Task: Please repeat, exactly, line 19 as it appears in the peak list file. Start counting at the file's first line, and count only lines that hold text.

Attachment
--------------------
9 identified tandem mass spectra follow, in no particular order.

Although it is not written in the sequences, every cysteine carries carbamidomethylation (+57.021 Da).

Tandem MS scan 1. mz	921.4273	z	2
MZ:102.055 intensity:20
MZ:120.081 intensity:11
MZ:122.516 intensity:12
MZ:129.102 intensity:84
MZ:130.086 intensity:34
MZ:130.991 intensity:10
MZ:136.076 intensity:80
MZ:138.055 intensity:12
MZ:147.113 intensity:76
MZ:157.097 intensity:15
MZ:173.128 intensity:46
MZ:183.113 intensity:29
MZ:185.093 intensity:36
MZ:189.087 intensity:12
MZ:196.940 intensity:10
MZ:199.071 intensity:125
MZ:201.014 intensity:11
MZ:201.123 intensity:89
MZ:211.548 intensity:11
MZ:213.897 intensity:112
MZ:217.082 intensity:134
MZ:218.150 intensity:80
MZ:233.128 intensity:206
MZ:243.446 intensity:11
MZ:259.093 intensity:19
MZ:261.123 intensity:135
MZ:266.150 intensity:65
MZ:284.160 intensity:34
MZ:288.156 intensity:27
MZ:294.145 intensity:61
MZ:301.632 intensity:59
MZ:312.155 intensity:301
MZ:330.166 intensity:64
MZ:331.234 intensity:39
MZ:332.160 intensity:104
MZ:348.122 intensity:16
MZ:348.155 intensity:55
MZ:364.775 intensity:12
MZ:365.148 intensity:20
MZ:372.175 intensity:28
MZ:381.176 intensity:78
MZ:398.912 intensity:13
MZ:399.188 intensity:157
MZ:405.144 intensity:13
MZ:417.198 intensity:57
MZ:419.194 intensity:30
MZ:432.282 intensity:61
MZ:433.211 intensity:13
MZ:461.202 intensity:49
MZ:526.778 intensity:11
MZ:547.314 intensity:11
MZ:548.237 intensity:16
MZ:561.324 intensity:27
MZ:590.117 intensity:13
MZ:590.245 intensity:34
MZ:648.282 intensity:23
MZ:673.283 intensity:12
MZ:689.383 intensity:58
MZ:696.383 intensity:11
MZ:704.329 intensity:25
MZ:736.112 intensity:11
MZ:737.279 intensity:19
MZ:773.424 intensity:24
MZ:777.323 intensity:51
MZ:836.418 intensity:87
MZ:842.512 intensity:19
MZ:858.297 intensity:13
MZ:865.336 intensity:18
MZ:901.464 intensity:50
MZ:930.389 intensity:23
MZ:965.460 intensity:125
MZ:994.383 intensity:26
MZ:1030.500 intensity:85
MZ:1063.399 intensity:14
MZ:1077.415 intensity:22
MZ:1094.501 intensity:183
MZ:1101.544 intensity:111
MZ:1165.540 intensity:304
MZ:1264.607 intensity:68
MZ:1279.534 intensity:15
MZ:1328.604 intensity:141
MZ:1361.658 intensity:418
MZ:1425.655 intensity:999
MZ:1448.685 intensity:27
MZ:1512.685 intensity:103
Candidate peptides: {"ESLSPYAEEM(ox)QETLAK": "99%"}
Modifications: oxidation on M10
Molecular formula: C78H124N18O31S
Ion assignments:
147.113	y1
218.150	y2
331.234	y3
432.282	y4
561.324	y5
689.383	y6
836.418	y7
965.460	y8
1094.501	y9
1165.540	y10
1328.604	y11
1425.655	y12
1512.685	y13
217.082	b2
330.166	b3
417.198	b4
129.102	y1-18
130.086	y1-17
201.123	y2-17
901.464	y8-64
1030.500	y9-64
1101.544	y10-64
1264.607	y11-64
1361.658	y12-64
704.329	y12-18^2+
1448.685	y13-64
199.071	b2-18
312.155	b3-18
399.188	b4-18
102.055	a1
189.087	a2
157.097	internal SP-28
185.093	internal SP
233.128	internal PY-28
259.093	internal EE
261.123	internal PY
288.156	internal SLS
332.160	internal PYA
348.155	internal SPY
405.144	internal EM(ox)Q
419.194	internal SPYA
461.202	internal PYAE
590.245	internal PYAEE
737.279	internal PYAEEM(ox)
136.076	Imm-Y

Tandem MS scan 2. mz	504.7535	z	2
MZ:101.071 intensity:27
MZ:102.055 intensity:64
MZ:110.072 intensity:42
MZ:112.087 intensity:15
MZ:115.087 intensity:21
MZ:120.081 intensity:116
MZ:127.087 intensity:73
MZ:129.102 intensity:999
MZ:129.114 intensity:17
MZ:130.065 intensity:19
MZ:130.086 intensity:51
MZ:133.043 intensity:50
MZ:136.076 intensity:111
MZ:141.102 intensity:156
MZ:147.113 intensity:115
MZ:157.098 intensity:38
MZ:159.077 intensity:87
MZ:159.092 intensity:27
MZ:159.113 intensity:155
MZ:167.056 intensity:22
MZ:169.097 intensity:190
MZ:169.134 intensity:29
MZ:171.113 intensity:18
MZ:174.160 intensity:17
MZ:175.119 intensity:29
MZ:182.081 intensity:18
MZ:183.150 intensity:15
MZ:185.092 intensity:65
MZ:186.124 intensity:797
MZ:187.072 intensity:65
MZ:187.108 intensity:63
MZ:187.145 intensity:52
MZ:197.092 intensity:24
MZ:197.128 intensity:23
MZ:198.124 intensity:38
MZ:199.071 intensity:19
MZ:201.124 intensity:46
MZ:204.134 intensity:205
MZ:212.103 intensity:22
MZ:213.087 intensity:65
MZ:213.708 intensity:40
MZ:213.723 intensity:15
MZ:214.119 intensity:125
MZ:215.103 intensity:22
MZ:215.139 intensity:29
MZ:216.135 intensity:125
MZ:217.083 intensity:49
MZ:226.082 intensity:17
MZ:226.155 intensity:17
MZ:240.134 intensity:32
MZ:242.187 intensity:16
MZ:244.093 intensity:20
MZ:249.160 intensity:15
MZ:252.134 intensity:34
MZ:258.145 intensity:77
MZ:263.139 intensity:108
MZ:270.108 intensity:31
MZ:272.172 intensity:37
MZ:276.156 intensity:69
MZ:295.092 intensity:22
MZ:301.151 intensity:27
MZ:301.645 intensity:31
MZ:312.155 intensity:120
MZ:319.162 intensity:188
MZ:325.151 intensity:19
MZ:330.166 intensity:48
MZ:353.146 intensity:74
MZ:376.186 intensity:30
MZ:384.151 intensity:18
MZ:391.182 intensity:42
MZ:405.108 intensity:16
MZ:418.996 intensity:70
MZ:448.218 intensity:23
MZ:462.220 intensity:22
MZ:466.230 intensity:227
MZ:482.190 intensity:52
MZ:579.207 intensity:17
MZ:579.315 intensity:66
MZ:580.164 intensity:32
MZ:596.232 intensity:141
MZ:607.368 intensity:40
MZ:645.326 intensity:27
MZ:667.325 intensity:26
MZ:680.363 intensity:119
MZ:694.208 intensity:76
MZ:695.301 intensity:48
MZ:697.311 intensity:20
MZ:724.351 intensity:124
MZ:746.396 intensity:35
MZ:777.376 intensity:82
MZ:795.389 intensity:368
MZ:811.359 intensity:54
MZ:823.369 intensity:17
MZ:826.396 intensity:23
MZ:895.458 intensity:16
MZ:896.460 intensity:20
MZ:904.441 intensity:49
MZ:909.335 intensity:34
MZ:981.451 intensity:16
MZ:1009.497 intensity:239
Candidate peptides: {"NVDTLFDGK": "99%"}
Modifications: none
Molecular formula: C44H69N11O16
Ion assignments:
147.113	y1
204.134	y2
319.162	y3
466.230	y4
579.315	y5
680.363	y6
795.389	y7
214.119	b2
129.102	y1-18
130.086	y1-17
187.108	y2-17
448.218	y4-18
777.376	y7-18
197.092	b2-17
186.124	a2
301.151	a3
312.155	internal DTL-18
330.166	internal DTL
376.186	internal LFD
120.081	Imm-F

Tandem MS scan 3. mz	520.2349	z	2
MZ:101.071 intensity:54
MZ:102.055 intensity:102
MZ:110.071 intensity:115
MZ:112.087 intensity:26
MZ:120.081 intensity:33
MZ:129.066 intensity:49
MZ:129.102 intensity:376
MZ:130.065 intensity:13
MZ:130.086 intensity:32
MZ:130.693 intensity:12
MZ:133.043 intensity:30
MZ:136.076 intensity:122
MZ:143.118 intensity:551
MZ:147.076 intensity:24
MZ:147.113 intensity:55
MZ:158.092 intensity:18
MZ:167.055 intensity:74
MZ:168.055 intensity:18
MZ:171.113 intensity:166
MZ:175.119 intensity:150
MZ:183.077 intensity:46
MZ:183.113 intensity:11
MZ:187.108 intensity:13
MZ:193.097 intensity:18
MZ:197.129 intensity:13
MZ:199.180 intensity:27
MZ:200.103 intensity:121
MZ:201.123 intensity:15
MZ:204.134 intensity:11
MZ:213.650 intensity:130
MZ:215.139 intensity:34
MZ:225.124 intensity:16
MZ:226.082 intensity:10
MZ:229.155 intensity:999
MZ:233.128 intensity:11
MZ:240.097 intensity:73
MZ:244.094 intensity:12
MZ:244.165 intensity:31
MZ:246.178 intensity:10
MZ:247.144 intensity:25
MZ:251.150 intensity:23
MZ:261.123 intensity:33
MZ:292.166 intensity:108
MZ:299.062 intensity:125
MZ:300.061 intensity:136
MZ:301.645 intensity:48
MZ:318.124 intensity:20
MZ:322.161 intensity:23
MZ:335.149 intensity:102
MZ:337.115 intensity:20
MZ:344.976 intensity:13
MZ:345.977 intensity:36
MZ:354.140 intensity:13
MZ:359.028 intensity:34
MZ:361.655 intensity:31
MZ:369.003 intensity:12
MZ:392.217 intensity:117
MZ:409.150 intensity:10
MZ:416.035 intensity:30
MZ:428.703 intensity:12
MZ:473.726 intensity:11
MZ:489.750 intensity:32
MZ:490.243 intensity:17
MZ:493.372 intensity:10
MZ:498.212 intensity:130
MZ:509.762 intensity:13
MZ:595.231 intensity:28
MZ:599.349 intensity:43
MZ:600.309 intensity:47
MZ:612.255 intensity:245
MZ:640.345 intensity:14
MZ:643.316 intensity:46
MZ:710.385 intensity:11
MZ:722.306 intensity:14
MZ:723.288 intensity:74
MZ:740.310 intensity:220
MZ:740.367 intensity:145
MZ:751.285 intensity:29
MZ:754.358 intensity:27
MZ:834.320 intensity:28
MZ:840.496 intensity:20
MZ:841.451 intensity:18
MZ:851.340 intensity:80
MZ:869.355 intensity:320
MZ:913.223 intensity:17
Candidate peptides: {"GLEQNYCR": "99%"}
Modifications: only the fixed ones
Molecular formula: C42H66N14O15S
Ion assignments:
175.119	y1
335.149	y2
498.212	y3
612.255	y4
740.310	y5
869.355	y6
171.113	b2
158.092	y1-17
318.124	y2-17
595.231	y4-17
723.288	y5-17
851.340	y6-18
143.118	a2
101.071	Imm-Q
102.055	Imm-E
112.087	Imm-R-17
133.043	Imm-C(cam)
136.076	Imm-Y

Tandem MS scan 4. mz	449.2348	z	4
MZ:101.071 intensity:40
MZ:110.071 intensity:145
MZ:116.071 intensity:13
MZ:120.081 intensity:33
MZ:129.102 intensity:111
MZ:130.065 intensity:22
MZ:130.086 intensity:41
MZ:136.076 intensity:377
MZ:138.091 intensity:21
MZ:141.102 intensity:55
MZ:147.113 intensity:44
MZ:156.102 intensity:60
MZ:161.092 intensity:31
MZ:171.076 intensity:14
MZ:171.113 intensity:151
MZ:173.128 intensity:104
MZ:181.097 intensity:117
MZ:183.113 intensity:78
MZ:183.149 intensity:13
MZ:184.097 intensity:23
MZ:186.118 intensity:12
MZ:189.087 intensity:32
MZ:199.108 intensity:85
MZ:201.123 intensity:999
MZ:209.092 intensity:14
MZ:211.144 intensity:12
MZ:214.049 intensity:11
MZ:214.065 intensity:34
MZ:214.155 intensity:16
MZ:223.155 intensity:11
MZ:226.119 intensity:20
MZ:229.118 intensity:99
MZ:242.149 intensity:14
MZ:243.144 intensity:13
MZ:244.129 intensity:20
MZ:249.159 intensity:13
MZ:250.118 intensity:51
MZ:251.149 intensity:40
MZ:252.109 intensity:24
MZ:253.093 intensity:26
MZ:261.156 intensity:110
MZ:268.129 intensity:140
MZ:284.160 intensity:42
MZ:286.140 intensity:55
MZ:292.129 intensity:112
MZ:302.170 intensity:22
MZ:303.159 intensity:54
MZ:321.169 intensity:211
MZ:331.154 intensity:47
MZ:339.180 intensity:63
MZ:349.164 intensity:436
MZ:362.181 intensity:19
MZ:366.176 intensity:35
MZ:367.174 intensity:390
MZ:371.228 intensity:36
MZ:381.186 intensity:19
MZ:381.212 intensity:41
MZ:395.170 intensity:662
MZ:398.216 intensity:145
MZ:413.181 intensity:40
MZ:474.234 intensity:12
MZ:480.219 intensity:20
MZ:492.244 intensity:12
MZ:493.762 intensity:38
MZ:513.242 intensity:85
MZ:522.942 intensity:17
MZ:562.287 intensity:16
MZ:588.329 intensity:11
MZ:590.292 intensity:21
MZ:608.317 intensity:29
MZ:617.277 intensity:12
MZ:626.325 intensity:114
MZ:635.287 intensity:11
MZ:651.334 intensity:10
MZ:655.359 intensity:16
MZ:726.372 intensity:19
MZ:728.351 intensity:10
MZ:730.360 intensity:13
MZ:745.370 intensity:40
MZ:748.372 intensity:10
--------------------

MZ:199.071 intensity:125